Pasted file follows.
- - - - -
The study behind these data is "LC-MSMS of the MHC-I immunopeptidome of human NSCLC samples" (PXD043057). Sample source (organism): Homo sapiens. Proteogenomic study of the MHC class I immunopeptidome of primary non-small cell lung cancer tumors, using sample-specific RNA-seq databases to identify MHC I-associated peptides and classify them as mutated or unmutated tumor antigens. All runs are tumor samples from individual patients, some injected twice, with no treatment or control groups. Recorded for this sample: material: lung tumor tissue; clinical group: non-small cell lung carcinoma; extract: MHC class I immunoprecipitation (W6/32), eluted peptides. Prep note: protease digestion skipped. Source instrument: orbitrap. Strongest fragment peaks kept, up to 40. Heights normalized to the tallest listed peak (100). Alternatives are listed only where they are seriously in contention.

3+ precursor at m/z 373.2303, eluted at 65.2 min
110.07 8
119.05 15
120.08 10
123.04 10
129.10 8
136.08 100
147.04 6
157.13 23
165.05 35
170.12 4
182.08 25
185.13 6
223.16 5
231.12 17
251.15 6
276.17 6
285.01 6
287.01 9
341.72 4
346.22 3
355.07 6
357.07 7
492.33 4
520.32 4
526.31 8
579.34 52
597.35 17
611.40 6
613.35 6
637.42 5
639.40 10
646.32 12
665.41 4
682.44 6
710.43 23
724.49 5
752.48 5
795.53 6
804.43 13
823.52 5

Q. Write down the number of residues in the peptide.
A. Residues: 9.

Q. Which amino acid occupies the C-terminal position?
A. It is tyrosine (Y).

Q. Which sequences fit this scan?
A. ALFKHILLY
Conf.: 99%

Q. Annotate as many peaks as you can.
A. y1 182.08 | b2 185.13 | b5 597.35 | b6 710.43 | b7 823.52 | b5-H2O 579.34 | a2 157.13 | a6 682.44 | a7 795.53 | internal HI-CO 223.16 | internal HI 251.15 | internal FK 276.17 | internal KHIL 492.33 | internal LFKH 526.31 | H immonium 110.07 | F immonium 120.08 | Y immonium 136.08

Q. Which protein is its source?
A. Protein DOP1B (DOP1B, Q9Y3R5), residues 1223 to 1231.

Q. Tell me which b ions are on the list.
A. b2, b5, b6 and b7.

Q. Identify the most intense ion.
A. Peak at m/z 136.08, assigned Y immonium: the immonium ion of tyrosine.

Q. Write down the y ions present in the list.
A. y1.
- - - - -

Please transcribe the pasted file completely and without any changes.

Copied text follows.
The study behind these data is "LC-MSMS of the MHC-I immunopeptidome of human NSCLC samples" (PXD043057). Sample source (organism): Homo sapiens. Proteogenomic study of the MHC class I immunopeptidome of primary non-small cell lung cancer tumors, using sample-specific RNA-seq databases to identify MHC I-associated peptides and classify them as mutated or unmutated tumor antigens. All runs are tumor samples from individual patients, some injected twice, with no treatment or control groups. Recorded for this sample: material: lung tumor tissue; clinical group: non-small cell lung carcinoma; extract: MHC class I immunoprecipitation (W6/32), eluted peptides. Prep note: protease digestion skipped. Source instrument: orbitrap. Strongest fragment peaks kept, up to 40. Heights normalized to the tallest listed peak (100). Alternatives are listed only where they are seriously in contention.

3+ precursor at m/z 373.2303, eluted at 65.2 min
110.07 8
119.05 15
120.08 10
123.04 10
129.10 8
136.08 100
147.04 6
157.13 23
165.05 35
170.12 4
182.08 25
185.13 6
223.16 5
231.12 17
251.15 6
276.17 6
285.01 6
287.01 9
341.72 4
346.22 3
355.07 6
357.07 7
492.33 4
520.32 4
526.31 8
579.34 52
597.35 17
611.40 6
613.35 6
637.42 5
639.40 10
646.32 12
665.41 4
682.44 6
710.43 23
724.49 5
752.48 5
795.53 6
804.43 13
823.52 5

Q. Write down the number of residues in the peptide.
A. Residues: 9.

Q. Which amino acid occupies the C-terminal position?
A. It is tyrosine (Y).

Q. Which sequences fit this scan?
A. ALFKHILLY
Conf.: 99%

Q. Annotate as many peaks as you can.
A. y1 182.08 | b2 185.13 | b5 597.35 | b6 710.43 | b7 823.52 | b5-H2O 579.34 | a2 157.13 | a6 682.44 | a7 795.53 | internal HI-CO 223.16 | internal HI 251.15 | internal FK 276.17 | internal KHIL 492.33 | internal LFKH 526.31 | H immonium 110.07 | F immonium 120.08 | Y immonium 136.08

Q. Which protein is its source?
A. Protein DOP1B (DOP1B, Q9Y3R5), residues 1223 to 1231.

Q. Tell me which b ions are on the list.
A. b2, b5, b6 and b7.

Q. Identify the most intense ion.
A. Peak at m/z 136.08, assigned Y immonium: the immonium ion of tyrosine.

Q. Write down the y ions present in the list.
A. y1.